Below is a freshly built 3,000cc Corvair running in front of our hangar. We built it for Zenith CH-750 builder Lary Hatfield. Grace and I met Lary and his sons at the 2011 Zenith Open House in Mexico, Missouri. The Hatfields were taking the Zenith Builders Workshop and picking up their airframe kit. They got a good look at all the engine options for the aircraft, considered carefully and selected the Corvair. Lary acknowledged that each of the engine options for the 750 had some appeal, but our knowledge of the engine, our 23 years in the business, the number of Zeniths flying on the Corvair, and the fundamental simplicity of our approach made the decision for him.
The economic appeal of the engine that attracts many people was not a factor. Lary speaks with a lot of fatherly pride about his sons’ hard work ethics and their personal successes. Although he never mentioned it, I am guessing that Lary could afford any engine on the market. Lary and his sons have a very strong aviation background. When men of this experience and means study the options closely and select the Corvair, I take it as a compliment to our efforts. When we first started, the Corvair was seen as a low cost alternative for people economically excluded from hand-me-down certified engines. After two decades of development, testing, flying and teaching, the Corvair has now evolved to a top tier engine, a first choice powerplant.
Above: The engine during its first break in run. We operate it between 1,800 and 2,200 rpm for 30 minutes. The primary purpose is to break in the cam and lifters. We only use Shell Rotella 15W-40 oil for this, and we use an additive called ZDDP. We do the break in with slightly conservative timing, and run the engine on 93 unleaded fuel to avoid having lead deposits in the engine if it is going to be stored for a while before it is flown. In the presence of moisture, the byproducts of combustion from 100LL fuel can be corrosive over time. You can see that the run stand is chained down to an 800 pound concrete block we cast into the lawn next to the ramp. The only thing visible on the block is a 1/2″-20 threaded bolt hole. It is actually the balancer end of a scrap Corvair crank that we cast into the block. It’s not likely to be uprooted any time soon.
Above is a look inside the 3,000cc Engine. It is a big brother to the 2,850. The centerpiece of both of these engines is a drop forged, CNC machined, made in America, very high quality piston manufactured to our specifications. It has a very specifically designed pocket, and a flat quench area, for use with the 110 and 95 Corvair cylinder heads. The step that the head gasket sits on can be entirely machined out of the head so that the quench height of the engine is solely the head gasket thickness. This could be done before, but would result in an alarmingly high compression ratio. The pocket in the piston takes care of this, keeping the compression ratio reasonable. Other pistons for Corvairs have had little dishes cut in them before. But we had these pistons specifically forged with thick domes to allow the pocket to be machined as deep as it needed to be without compromising the strength of the piston. In operation, this engine has extremely high turbulence and very good atomization of the fuel, yet a static compression ratio that will easily run on 93 octane fuel without retarded timing. These combustion and ignition characteristics have the potential to make this engine more powerful than a 3,100cc Corvair with its required retarded ignition timing. There’s a number of other reasons we selected 3 Liters as our new standard large displacement engine, but the primary goal was to produce an uncompromised large displacement Corvair that will operate in a future where the affordability of 100 low lead may come into question. The 2,850 has the same characteristics, but it is the largest displacement that can be made without machining the case.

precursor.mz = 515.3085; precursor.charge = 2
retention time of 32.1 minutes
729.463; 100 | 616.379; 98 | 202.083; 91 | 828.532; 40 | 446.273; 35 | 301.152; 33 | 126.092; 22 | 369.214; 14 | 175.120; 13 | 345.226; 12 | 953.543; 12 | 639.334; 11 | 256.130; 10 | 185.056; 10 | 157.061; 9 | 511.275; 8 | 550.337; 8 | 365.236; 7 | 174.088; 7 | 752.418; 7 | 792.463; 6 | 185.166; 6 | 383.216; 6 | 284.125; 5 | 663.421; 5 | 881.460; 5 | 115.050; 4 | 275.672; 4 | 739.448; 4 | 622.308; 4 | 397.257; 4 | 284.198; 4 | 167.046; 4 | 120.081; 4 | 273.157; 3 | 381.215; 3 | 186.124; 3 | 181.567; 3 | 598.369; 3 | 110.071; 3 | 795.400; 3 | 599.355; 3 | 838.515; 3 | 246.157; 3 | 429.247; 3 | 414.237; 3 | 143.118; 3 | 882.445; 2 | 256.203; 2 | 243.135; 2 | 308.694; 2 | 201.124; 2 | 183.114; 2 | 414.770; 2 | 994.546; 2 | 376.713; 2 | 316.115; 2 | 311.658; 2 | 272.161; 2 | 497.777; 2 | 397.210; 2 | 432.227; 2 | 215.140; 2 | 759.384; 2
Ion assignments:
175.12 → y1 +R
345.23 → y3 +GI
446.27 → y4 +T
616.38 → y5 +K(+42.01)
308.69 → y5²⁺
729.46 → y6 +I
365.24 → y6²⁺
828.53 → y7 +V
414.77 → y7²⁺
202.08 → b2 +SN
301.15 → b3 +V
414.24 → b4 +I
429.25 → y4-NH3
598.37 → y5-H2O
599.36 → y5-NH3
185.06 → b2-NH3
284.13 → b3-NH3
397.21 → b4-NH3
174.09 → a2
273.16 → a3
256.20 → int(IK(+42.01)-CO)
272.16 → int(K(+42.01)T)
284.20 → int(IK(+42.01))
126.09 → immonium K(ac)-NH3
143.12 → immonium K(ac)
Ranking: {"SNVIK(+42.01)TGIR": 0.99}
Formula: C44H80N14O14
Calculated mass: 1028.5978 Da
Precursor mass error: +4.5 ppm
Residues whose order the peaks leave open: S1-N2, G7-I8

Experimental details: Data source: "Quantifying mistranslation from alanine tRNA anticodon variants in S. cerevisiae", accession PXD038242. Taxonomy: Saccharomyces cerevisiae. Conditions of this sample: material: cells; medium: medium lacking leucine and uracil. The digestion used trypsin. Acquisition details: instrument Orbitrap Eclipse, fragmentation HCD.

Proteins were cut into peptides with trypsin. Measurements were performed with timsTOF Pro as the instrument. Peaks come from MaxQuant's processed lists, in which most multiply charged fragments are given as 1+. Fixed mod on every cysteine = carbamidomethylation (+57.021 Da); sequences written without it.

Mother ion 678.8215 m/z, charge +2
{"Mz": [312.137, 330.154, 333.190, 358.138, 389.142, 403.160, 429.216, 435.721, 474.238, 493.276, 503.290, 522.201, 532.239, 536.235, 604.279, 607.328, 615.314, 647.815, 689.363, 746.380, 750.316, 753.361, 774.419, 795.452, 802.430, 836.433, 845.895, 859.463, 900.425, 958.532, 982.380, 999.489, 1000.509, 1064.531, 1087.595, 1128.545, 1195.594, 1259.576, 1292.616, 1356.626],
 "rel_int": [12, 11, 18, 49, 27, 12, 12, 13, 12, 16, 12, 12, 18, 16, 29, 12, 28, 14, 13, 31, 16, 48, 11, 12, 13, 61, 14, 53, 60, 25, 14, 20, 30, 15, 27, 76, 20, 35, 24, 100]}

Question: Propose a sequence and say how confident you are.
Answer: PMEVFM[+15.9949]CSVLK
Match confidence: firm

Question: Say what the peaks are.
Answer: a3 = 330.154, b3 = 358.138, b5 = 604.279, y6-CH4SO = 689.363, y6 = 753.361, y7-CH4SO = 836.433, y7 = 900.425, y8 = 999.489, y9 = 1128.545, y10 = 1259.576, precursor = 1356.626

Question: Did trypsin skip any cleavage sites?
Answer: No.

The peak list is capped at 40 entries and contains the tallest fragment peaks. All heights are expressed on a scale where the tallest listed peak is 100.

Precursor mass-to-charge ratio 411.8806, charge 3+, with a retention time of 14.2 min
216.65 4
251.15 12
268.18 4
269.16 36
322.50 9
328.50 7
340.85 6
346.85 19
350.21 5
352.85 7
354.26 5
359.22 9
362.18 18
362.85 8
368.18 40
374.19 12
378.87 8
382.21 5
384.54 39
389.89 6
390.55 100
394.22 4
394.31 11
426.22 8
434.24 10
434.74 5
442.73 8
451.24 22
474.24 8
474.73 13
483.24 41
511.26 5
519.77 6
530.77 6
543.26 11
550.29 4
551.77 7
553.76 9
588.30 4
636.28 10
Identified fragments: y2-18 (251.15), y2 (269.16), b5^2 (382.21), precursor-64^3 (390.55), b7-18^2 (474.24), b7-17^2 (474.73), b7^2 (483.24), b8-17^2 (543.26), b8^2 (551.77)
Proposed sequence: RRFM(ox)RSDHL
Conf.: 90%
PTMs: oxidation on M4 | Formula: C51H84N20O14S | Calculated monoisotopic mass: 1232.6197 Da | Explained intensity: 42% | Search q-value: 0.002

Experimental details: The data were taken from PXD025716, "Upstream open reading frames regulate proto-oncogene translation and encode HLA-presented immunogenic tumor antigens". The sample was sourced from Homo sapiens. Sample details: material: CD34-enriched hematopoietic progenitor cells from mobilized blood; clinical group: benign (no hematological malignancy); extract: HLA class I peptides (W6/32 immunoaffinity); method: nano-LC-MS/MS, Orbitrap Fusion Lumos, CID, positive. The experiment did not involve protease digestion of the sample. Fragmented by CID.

Above:The 3,000cc engine makes 120 continuous HP at 3,150 rpm. The engine has no difficulty making this power output and remaining cool while doing it. In this photo, the engine is running on the same MA3-SPA carb that we test all of our engines on. This is the most popular carb for CH-750s. Next, we will test this engine with a Precision mechanical fuel injector. It is expensive, but it is made by the same people who produce injectors for certified aircraft. We run the engines with cast iron manifolds and small mufflers to get it quiet so we can listen to the engine internally during the break in. This engine performed flawlessly. Grace’s 1946 Taylorcraft sits on the lawn behind the engine.